Saturday, December 17, 2016

Boswell, Dr. Johnson, and the Last Latin Quiz

I said in a post a few days ago that I would shed a tear when Dr. Johnson died, and of course I did. James Boswell invented a new type of biography with at once the only notable instance of that new type and history’s greatest masterpiece of the biographical genre. My pastor has started Boswell’s monumental Life of Johnson and, after a hundred pages or so, asked me to explain to him why on earth I liked it so well. I told him to hang on until the point when Boswell meets Johnson: from then on, the biography is told not just from documents (although the Biographer uses documentary evidence galore) but from personal observation. It is not too much to say that Boswell revered Dr. Johnson; through his virtually unique approach – eye-witness accounts and descriptions of personal interactions – he has passed on that reverence to generations of readers so successfully that Samuel Johnson is still normally referred to as “Dr. Johnson.” I certainly refer to him in that way.

The Blogspot stats tell me that my occasional Latin quizzes have consistently drawn a lot of views, so I thought I’d devote the bulk of my final Boswell post to a quiz on a baker’s dozen of expressions from the ancient tongue that I came across in this year’s reading of the book. Match each numbered phrase with a letter-coded translation from the second list. Don’t scroll down too far until you’re ready to see the answers!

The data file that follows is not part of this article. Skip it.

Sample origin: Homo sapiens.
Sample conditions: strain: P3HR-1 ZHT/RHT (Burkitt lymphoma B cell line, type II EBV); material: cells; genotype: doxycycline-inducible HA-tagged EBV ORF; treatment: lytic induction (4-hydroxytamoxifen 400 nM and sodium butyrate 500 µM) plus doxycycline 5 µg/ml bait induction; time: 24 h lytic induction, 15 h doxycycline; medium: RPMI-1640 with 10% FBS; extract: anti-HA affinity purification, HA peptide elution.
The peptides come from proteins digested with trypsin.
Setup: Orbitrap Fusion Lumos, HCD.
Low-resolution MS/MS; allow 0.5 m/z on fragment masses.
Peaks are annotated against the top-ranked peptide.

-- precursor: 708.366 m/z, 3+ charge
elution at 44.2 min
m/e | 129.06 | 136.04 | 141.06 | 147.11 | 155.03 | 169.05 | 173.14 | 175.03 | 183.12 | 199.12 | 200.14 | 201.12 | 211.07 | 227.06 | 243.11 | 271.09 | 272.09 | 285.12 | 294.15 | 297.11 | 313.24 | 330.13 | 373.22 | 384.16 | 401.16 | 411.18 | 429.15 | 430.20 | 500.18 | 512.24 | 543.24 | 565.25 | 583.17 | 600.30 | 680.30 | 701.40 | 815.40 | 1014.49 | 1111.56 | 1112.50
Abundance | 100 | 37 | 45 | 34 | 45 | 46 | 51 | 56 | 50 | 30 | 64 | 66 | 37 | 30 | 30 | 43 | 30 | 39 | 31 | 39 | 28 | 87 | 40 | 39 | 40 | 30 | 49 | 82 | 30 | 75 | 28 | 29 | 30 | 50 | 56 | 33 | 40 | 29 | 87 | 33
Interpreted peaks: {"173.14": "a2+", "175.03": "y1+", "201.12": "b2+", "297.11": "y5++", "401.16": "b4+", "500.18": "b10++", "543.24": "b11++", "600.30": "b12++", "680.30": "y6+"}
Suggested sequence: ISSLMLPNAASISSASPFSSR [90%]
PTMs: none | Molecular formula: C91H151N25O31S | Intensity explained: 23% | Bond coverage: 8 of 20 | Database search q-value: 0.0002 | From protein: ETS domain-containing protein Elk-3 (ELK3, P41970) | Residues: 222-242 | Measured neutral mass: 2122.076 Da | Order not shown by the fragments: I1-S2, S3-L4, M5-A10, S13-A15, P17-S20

Latin from the final 10% of Boswell’s Life of Samuel Johnson

1. Abite curae.
2. Ita enim senectus honesta est, si se ipsa defendit,
     si jus suum retinet, si nemini emancipata est,
     si usque ad extremum vitae spiritum vindicet jus suum.
3. Laetus sum laudari a laudato viro.
4. Melius est sic penituisse quam non errasse.
5. mollia tempora fandi
6. Nocitura petuntur.
7. Orandum est ut sit mens sana in corpore sano.
8. Praeterea minimus gelido jam in corpore sanguis febre calet sola.
9. Quid te exempta juvat spinis de pluribus una?
10. Spartam quam nactus es orna.
11. Te teneam moriens deficiente manu.
12. vis inertiae
13. vis vitae


a. (Cicero, slightly misremembered) For old age is honoured
     only on condition that it defends itself, maintains its rights,
     is subservient to no one, and to the last breath rules over
     its own domain.
b. (Cicero) I am happy to be praised by a man whom others praise.
c. (Horace) What does it help to get rid of one thorn among many?
d. (Juvenal) Besides, the little bit of blood now in this cold
     body is only warm because of the fever.
e. (Juvenal) Things hurtful are sought.
f. (Juvenal) You should pray to have a sound mind in a sound body.
g. (Tibullus) While I die, let me hold you with my weakening hand.
h. Appropriate times for speaking
i. Depart, cares!
j. It is better to have repented in this way than not to have erred.
k. Power of idleness
l. Power of life
m. Since you have obtained Sparta, honor her.


The Answers:

1-i, 2-a, 3-b, 4-j, 5-h, 6-e, 7-f, 8-d, 9-c, 10-m, 11-g, 12-k, 13-l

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